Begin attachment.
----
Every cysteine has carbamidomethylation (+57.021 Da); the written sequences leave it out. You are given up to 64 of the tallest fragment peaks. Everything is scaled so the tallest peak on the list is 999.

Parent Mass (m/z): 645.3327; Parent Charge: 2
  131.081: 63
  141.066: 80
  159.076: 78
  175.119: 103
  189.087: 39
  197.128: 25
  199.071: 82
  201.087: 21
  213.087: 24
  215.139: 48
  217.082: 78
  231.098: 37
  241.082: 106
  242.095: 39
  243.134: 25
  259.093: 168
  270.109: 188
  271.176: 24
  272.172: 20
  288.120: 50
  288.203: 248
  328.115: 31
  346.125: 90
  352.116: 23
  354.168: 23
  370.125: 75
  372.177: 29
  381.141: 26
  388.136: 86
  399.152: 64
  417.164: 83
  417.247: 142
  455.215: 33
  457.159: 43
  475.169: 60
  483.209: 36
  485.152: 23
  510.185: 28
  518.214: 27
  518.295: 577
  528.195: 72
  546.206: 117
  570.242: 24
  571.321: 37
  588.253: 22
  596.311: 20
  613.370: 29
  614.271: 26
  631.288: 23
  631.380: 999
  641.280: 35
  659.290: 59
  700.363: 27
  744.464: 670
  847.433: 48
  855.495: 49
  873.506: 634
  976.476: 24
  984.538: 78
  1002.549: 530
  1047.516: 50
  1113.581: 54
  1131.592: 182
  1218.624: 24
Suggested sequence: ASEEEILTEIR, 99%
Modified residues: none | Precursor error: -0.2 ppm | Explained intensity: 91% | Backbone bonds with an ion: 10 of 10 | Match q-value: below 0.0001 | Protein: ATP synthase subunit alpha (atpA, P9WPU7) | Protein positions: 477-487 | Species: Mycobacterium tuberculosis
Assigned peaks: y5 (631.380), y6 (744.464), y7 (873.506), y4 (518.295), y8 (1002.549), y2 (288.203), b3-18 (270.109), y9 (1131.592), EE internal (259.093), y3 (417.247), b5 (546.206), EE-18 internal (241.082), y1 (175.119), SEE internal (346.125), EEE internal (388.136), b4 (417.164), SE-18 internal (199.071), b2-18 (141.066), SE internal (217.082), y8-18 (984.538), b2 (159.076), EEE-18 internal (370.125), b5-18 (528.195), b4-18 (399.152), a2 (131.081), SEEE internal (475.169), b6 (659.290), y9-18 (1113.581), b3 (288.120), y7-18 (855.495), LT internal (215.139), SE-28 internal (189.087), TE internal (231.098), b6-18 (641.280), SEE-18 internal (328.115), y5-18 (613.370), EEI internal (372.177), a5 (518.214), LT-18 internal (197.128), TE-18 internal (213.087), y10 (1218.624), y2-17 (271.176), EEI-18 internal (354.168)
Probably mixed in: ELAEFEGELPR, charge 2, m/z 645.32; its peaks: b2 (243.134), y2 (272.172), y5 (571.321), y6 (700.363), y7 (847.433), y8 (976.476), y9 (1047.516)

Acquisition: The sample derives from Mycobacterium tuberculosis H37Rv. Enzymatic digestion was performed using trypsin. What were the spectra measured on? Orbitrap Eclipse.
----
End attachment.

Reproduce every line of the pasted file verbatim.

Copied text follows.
Every cysteine has carbamidomethylation (+57.021 Da); the written sequences leave it out. You are given up to 64 of the tallest fragment peaks. Everything is scaled so the tallest peak on the list is 999.

Parent Mass (m/z): 645.3327; Parent Charge: 2
  131.081: 63
  141.066: 80
  159.076: 78
  175.119: 103
  189.087: 39
  197.128: 25
  199.071: 82
  201.087: 21
  213.087: 24
  215.139: 48
  217.082: 78
  231.098: 37
  241.082: 106
  242.095: 39
  243.134: 25
  259.093: 168
  270.109: 188
  271.176: 24
  272.172: 20
  288.120: 50
  288.203: 248
  328.115: 31
  346.125: 90
  352.116: 23
  354.168: 23
  370.125: 75
  372.177: 29
  381.141: 26
  388.136: 86
  399.152: 64
  417.164: 83
  417.247: 142
  455.215: 33
  457.159: 43
  475.169: 60
  483.209: 36
  485.152: 23
  510.185: 28
  518.214: 27
  518.295: 577
  528.195: 72
  546.206: 117
  570.242: 24
  571.321: 37
  588.253: 22
  596.311: 20
  613.370: 29
  614.271: 26
  631.288: 23
  631.380: 999
  641.280: 35
  659.290: 59
  700.363: 27
  744.464: 670
  847.433: 48
  855.495: 49
  873.506: 634
  976.476: 24
  984.538: 78
  1002.549: 530
  1047.516: 50
  1113.581: 54
  1131.592: 182
  1218.624: 24
Suggested sequence: ASEEEILTEIR, 99%
Modified residues: none | Precursor error: -0.2 ppm | Explained intensity: 91% | Backbone bonds with an ion: 10 of 10 | Match q-value: below 0.0001 | Protein: ATP synthase subunit alpha (atpA, P9WPU7) | Protein positions: 477-487 | Species: Mycobacterium tuberculosis
Assigned peaks: y5 (631.380), y6 (744.464), y7 (873.506), y4 (518.295), y8 (1002.549), y2 (288.203), b3-18 (270.109), y9 (1131.592), EE internal (259.093), y3 (417.247), b5 (546.206), EE-18 internal (241.082), y1 (175.119), SEE internal (346.125), EEE internal (388.136), b4 (417.164), SE-18 internal (199.071), b2-18 (141.066), SE internal (217.082), y8-18 (984.538), b2 (159.076), EEE-18 internal (370.125), b5-18 (528.195), b4-18 (399.152), a2 (131.081), SEEE internal (475.169), b6 (659.290), y9-18 (1113.581), b3 (288.120), y7-18 (855.495), LT internal (215.139), SE-28 internal (189.087), TE internal (231.098), b6-18 (641.280), SEE-18 internal (328.115), y5-18 (613.370), EEI internal (372.177), a5 (518.214), LT-18 internal (197.128), TE-18 internal (213.087), y10 (1218.624), y2-17 (271.176), EEI-18 internal (354.168)
Probably mixed in: ELAEFEGELPR, charge 2, m/z 645.32; its peaks: b2 (243.134), y2 (272.172), y5 (571.321), y6 (700.363), y7 (847.433), y8 (976.476), y9 (1047.516)

Acquisition: The sample derives from Mycobacterium tuberculosis H37Rv. Enzymatic digestion was performed using trypsin. What were the spectra measured on? Orbitrap Eclipse.